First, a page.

A leading researcher on climate change and media coverage reports progress in U.S. media in reducing the ‘false balance’ reporting that for some years had equated views of climate science deniers as being on par with the vast majority of climate scientists.

Climate and media researcher Maxwell T. Boykoff has a new book out consolidating and updating his findings on media coverage of climate change.

In Who Speaks for the Climate? Making Sense of Media Reporting on Climate Change, Boykoff goes over some ground he has addressed in previous reports and updates his findings to incorporate new data and trends. He points to daily “fear, misery, and doom headlines and articles [that] populate the mass media landscape,” but also cites research in the United Kingdom finding that “dramatic and fearful representations can successfully raise awareness and concern about climate change. However, these kinds of images were also likely to distance or disengage individuals from climate change, tending to render them feeling helpless and overwhelmed when they try to comprehend their own relationship with the issue.”

Boykoff’s earlier research reports in the field are widely credited with giving teeth to the view that a “faux balance” norm of journalistic reporting gave too much weight to views of climate science “contrarians” relative to more widely accepted and more evidence-based scientific positions. That practice, in turn, was seen for years as contributing to political gridlock on climate issues.

Boykoff — whose name has become virtually synonymous with this specialized branch of climate/media academic research — steps back to acknowledge that “it is difficult to put a hopeful tone on headlines like those covering displaced communities from sea-level rises.”

He writes that analyses show that “the proportion of U.S. coverage providing ‘balanced coverage’ of anthropogenic climate change decreased … from as much as one-third of coverage in 2003 to just over 3 percent of coverage in 2006.” In U.S. media, coverage “diverged significantly from the scientific consensus in 2003 and 2004, but that was no longer significant in 2005 and 2006.”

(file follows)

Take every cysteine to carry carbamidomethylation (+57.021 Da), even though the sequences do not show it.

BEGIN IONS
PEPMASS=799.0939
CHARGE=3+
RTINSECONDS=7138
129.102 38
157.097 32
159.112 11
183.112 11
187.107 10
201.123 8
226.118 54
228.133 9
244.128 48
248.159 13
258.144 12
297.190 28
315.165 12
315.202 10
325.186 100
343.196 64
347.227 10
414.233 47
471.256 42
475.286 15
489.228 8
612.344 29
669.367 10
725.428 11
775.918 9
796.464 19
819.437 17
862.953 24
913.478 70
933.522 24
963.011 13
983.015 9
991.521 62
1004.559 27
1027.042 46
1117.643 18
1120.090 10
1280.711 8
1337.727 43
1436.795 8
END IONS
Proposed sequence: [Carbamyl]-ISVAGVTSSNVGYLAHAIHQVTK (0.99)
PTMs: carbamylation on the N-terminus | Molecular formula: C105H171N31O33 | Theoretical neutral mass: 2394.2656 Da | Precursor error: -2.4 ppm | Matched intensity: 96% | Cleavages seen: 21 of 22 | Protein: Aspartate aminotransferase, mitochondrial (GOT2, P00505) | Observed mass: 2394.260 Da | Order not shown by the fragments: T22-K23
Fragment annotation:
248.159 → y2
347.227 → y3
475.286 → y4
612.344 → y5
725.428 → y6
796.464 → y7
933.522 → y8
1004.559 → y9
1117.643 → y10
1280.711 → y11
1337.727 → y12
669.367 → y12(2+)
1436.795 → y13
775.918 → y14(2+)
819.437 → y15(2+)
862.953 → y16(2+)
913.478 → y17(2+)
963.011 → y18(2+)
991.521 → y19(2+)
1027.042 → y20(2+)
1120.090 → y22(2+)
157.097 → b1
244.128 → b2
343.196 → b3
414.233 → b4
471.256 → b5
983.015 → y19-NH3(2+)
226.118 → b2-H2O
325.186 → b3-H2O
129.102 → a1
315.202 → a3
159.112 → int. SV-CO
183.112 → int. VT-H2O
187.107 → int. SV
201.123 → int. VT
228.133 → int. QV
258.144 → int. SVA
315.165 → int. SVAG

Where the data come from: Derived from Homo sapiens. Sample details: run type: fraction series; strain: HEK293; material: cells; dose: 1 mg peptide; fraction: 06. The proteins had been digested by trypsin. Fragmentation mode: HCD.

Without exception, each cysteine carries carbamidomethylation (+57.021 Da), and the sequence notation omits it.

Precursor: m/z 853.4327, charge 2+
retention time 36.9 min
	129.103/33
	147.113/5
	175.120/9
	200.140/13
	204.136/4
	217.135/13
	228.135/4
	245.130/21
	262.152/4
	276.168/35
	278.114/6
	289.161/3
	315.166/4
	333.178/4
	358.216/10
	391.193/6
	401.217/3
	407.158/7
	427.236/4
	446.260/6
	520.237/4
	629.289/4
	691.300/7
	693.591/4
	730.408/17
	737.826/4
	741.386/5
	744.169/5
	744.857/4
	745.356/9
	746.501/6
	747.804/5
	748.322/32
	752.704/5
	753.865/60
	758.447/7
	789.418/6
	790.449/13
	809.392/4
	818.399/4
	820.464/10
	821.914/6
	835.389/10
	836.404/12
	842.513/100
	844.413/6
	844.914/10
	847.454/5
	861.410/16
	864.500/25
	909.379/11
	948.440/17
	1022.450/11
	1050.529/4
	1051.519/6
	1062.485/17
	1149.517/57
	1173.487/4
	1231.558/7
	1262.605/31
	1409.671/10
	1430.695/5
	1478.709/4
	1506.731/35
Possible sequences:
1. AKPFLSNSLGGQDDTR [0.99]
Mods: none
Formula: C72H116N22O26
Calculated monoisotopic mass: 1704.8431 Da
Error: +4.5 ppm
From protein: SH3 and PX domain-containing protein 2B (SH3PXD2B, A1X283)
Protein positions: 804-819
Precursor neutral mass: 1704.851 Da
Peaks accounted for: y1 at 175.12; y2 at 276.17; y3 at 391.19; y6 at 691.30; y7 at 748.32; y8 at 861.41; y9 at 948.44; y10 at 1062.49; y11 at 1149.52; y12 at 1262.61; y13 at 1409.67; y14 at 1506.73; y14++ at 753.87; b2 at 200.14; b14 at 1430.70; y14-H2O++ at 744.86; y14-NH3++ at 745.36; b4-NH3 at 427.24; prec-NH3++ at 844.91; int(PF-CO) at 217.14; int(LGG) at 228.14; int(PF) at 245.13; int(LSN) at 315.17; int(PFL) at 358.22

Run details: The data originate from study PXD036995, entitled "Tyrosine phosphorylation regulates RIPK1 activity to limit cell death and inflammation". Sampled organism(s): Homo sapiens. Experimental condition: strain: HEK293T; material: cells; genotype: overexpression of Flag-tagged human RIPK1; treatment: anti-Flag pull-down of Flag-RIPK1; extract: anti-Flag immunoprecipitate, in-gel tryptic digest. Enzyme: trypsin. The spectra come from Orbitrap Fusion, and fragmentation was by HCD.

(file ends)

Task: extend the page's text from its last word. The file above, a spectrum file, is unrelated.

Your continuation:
Boykoff concludes in the book that the journalistic norm of balance in news reporting “has served to amplify outlier views on anthropogenic climate change, and concurrently engendered an appearance of increased uncertainty regarding anthropogenic climate science. This, in turn, has entered into an already highly contested arena where it has permeated climate policy discourse and decision-making.”

He emphasizes in the book that his findings “do not suggest that journalists should censor views on various aspects of climate science and governance.” He calls instead for “greater media accuracy by more carefully and fairly representing all credible perspectives, findings, views, and sides, in context.”

Book lead-time printing schedules being what they are, the book provides little clue of any trend toward a return to a false balance in news reporting on climate science. So there’s no data on whether the recent falloff in public interest and concern over climate change may have been partly prompted by, or instead was perhaps in response to, any recent qualitative redirection in news coverage.  But past is prologue, and for those wanting to better understand the present and future of media coverage on climate change, Boykoff provides an accessible, timely, and insightful view into its evolution and potential directions.

Who Speaks for the Climate? Making Sense of Media Reporting on Climate Change. Copyright 2011, Cambridge University Press. ISBN 978-0-521-13305-0, paperback.